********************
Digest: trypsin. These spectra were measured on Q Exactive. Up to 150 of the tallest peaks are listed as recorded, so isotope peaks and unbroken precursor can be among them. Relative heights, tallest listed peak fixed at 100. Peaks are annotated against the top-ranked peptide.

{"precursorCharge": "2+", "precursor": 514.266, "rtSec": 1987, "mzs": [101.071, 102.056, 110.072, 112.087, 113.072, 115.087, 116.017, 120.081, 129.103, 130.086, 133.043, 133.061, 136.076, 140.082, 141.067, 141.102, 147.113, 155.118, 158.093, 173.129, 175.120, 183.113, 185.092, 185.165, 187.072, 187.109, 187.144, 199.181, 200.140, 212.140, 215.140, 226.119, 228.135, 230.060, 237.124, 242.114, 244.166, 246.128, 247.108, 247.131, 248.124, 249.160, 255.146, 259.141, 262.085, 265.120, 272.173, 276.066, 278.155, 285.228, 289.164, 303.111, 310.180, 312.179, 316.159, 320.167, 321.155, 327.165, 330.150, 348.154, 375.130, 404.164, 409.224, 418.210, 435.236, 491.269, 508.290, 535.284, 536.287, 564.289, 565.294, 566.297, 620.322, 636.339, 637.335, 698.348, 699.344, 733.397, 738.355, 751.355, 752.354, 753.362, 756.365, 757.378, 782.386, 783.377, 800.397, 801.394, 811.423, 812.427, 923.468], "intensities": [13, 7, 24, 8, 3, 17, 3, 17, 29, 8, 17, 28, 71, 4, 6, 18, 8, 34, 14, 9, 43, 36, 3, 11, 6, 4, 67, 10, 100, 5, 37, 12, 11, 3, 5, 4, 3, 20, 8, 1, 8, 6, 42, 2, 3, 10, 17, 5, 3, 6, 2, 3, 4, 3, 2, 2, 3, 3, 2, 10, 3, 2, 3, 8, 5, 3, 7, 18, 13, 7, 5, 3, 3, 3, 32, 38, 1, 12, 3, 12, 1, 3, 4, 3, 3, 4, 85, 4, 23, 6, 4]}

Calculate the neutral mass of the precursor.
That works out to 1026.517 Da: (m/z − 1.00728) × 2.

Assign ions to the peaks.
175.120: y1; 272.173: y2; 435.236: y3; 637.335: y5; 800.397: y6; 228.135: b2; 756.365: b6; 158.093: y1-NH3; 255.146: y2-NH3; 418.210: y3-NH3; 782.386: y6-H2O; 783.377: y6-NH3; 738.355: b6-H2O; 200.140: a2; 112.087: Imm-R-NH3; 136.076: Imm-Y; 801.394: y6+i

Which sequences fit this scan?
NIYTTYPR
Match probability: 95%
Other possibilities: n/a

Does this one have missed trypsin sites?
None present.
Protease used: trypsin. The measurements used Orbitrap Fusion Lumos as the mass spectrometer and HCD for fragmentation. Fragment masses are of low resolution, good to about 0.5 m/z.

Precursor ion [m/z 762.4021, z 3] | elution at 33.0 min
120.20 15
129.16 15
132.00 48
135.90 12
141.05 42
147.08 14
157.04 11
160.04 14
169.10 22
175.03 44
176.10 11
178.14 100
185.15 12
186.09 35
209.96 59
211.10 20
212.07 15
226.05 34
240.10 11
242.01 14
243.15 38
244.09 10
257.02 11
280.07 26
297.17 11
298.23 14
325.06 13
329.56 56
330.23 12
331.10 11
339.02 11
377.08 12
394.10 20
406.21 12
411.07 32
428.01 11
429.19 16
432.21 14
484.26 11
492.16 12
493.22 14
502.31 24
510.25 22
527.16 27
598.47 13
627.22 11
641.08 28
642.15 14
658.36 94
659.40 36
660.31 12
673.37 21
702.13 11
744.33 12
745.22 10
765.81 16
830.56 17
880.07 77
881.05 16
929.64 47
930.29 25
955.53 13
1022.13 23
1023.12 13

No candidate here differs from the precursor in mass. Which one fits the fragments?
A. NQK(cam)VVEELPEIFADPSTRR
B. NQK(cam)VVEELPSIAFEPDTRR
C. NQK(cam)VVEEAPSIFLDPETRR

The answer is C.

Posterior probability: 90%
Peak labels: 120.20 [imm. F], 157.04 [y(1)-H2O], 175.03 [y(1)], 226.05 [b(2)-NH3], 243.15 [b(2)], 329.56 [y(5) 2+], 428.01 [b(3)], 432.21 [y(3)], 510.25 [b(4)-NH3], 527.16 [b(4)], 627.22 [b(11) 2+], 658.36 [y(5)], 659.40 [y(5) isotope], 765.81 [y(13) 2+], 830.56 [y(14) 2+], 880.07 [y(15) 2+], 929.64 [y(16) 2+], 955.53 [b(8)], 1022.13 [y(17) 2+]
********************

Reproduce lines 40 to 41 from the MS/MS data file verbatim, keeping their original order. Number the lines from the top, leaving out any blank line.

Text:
298.23 14
325.06 13